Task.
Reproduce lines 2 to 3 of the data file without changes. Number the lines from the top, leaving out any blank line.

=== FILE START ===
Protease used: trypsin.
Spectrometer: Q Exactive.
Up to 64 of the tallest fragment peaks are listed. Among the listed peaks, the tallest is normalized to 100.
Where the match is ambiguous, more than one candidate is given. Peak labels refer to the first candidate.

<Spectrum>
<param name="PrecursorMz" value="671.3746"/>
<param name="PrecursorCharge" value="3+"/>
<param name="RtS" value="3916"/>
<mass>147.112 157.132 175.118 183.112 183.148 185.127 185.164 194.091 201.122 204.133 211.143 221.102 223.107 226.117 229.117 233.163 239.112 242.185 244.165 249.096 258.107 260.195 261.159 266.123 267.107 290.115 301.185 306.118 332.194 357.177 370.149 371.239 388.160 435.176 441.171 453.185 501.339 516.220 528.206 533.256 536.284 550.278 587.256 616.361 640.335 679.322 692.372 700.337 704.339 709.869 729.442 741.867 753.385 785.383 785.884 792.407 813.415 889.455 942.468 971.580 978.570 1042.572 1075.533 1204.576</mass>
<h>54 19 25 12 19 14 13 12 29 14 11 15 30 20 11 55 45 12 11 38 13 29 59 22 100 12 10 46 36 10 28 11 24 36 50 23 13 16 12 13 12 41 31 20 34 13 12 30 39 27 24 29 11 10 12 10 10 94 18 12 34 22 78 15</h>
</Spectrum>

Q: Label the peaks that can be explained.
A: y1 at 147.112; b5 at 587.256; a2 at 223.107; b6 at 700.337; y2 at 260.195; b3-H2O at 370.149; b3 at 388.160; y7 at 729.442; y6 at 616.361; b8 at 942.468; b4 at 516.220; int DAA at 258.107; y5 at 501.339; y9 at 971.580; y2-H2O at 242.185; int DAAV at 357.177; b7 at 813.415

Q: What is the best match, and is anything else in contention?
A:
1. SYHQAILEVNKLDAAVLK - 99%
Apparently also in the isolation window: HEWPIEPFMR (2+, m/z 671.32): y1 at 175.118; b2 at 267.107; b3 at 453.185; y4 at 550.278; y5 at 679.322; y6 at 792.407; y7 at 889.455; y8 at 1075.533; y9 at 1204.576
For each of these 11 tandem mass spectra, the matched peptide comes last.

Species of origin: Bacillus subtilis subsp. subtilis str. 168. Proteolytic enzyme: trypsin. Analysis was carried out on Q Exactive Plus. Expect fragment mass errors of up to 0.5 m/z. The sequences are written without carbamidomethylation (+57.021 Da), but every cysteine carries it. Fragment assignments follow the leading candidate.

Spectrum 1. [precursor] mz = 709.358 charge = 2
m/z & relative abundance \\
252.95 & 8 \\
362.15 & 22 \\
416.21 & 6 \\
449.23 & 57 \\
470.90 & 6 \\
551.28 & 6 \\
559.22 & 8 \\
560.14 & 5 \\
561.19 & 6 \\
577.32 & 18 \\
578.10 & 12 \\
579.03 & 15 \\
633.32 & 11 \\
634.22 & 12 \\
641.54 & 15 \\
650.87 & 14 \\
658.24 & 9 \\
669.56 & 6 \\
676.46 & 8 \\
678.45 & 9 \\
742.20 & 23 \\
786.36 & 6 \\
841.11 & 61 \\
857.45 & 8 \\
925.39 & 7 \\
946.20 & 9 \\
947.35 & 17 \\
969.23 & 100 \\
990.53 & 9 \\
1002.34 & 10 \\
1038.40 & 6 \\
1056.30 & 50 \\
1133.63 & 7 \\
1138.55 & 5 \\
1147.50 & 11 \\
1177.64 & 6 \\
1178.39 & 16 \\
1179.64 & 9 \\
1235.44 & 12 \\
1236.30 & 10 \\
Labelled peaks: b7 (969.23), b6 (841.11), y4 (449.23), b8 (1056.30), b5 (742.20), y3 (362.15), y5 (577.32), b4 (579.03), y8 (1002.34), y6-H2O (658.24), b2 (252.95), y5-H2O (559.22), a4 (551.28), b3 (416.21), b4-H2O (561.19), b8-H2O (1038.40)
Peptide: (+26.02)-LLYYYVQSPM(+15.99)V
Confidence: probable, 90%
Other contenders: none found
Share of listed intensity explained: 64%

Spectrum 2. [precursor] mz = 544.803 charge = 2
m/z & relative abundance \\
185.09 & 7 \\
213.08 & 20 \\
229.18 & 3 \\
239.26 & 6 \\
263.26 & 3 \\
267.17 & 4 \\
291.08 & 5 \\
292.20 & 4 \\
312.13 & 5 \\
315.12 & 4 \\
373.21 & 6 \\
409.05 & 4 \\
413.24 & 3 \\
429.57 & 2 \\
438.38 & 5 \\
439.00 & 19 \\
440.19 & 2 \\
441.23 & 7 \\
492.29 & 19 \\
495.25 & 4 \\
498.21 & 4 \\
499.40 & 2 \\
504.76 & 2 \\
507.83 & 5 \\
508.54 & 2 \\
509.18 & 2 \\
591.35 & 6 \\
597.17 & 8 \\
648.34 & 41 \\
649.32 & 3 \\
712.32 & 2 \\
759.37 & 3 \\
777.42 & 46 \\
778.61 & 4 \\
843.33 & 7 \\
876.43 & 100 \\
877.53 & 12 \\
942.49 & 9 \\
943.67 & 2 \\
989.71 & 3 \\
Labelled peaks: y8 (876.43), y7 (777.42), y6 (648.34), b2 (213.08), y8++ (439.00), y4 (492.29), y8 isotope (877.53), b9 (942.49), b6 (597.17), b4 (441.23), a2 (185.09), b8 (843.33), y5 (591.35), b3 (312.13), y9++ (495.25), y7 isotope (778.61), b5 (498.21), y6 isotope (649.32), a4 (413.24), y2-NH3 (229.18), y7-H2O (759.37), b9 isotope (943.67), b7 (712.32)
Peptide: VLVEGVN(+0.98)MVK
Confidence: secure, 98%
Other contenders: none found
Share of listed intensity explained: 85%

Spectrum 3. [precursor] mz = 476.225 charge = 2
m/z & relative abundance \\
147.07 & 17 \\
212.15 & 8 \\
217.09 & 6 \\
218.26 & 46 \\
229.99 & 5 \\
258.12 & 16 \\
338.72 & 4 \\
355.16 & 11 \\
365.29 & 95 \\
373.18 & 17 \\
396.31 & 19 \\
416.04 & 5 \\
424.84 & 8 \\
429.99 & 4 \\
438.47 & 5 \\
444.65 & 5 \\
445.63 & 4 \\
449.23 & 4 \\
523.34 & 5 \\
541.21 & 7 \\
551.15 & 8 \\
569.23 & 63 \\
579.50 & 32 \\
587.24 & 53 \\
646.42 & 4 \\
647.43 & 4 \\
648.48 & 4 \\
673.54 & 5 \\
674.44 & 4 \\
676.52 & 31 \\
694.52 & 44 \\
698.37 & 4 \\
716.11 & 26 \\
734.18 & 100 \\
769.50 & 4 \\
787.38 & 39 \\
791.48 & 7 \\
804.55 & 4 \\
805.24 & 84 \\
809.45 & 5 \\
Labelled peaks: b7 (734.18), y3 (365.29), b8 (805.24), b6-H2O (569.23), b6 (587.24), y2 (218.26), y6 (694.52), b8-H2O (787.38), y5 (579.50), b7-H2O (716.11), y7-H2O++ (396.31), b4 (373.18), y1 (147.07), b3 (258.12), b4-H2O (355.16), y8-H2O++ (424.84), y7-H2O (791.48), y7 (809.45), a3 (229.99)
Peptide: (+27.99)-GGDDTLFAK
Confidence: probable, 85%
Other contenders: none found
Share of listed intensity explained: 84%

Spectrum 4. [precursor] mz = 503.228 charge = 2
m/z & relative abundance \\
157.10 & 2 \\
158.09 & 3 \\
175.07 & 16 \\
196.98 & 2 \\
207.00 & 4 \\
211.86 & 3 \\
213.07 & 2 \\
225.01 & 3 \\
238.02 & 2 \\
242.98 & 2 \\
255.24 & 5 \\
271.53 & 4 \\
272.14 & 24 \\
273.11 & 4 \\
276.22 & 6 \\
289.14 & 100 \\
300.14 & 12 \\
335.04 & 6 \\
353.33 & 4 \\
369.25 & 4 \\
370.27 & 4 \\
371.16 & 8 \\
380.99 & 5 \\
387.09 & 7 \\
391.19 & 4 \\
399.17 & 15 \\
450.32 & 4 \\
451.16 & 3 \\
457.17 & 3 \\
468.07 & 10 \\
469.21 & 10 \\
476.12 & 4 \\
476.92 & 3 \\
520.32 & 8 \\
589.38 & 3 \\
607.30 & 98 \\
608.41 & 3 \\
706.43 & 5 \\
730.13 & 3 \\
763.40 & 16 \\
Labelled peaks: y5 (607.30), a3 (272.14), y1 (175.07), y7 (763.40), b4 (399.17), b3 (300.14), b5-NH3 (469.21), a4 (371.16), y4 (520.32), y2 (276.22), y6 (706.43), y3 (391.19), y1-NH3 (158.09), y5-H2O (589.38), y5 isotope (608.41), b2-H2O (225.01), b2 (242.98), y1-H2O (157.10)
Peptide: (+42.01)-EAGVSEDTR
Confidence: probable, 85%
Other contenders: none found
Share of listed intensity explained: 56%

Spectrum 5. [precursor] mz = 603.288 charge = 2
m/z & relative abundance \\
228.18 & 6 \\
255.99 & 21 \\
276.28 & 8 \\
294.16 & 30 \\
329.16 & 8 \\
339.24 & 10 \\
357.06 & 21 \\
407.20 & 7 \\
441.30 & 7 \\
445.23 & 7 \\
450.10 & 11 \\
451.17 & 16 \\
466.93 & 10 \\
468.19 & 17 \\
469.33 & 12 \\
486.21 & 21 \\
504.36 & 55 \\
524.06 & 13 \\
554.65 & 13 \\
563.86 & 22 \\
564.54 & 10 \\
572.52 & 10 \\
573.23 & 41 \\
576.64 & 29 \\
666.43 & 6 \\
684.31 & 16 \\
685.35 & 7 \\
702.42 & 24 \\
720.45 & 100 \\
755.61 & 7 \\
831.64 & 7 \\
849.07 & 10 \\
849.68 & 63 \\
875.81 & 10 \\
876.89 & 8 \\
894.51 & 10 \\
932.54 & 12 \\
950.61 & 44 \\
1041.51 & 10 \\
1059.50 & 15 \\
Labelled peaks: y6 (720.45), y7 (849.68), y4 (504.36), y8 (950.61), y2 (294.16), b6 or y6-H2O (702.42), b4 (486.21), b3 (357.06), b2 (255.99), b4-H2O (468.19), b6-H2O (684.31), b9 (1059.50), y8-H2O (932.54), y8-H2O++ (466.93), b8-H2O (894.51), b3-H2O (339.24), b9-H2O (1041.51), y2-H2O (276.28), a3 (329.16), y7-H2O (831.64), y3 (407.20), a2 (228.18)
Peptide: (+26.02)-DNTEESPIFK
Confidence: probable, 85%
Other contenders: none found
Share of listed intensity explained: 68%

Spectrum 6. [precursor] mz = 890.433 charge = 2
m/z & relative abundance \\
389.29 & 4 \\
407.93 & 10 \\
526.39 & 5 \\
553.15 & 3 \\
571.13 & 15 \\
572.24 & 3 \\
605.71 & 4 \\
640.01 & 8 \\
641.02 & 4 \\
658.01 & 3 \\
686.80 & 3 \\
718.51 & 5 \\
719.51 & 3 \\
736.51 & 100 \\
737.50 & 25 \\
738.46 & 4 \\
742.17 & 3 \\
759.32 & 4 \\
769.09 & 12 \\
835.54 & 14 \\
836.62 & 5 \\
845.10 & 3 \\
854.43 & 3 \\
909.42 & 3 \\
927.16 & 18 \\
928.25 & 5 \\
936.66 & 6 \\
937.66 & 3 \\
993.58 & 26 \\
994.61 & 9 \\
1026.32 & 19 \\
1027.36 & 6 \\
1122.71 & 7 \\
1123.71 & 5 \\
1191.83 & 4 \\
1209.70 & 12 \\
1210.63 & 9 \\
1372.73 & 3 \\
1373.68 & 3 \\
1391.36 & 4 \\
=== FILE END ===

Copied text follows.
Spectrometer: Q Exactive.
Up to 64 of the tallest fragment peaks are listed. Among the listed peaks, the tallest is normalized to 100.